I'm building a couple of fake batteries , to put the LB to CB board in one and a ringer control by Stan Schreier in the other. I'm almost done . I hooked it all up again and it still works great.
                    I would like to say THANKS , Bill and Colin, for taking the time to make this available to anyone who would like to use it. I apprecitate it greatly!!!!!!!!!!  stub
Kenneth Stubblefield


What a spiffy idea of putting the circuits in fake dry cells!

Can you tell us more how you did that?  Do you have pics of the construction of them?
Adam Forrest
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C*Net 1-383-4820


                I will e-mail pics and links to anyone who wants to make these batteries.   stub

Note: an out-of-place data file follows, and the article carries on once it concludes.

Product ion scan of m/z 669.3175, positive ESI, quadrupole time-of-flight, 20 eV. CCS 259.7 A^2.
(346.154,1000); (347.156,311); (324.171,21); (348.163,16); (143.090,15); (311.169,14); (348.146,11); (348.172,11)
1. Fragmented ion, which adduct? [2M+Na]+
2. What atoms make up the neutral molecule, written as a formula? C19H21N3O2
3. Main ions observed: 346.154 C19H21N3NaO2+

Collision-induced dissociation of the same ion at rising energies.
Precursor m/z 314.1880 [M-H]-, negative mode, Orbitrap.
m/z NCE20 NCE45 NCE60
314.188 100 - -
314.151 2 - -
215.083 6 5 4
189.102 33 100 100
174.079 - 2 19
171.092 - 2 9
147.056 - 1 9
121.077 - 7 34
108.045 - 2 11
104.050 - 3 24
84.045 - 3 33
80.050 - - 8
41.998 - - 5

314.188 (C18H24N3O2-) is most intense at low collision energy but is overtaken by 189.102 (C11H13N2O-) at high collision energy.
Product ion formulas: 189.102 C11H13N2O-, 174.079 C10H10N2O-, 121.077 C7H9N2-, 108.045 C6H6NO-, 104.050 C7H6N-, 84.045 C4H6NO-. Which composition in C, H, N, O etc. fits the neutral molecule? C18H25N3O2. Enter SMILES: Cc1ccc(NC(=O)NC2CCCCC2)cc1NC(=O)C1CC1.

Kenneth Stubblefield


Nice project.

Here are some of the labels for Telephone Service that I have digitally restored

Dennis Hallworth


The cool thing is that if you have a local battery phone that would work if it were connected to a LB line, and otherwise has not been modified, here is a way to put it to use, and maybe even impress your friends.  Either that or they will all continue to wonder about your sanity as a collector  ;D

The circuit really works, and Stub has done a great job with it.

-Bill G


VERY clever, especially including mounting the circuit in a "fake" battery. 

In the photo of all those batteries, what's up with the one on the right, with the "new Bell" logo on it?  That logo came in around 1970.  Were there still local battery magneto phones in the Bell System at that point in time? 

BTW, I call cellular phones "local battery telephones" because they depend on their local batteries to function.  And when people ask what I'm talking about, I give them the brief lecture about LB vs. CB.